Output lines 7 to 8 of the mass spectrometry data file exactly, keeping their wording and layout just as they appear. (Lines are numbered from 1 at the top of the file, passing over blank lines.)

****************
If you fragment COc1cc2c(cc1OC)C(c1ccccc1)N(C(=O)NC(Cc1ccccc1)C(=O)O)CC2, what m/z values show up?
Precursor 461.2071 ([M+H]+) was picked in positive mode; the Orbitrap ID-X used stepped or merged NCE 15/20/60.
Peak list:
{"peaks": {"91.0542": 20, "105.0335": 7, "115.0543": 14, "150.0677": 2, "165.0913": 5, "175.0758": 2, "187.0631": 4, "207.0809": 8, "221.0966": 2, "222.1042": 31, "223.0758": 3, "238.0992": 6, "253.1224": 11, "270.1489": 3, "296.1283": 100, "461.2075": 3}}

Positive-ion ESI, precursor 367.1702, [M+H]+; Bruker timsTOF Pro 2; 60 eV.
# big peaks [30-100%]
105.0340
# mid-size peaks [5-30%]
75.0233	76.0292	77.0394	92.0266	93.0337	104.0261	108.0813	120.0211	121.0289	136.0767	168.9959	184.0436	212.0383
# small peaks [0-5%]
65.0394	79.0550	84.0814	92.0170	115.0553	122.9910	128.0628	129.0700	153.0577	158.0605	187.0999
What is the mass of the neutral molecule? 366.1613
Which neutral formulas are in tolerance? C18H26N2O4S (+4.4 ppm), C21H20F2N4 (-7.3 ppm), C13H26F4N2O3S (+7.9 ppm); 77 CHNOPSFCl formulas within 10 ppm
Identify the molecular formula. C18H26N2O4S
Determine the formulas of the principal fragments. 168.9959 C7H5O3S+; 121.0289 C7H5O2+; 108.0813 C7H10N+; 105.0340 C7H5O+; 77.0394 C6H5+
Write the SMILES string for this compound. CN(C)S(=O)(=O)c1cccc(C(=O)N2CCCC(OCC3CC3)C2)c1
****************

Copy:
105.0340
# mid-size peaks [5-30%]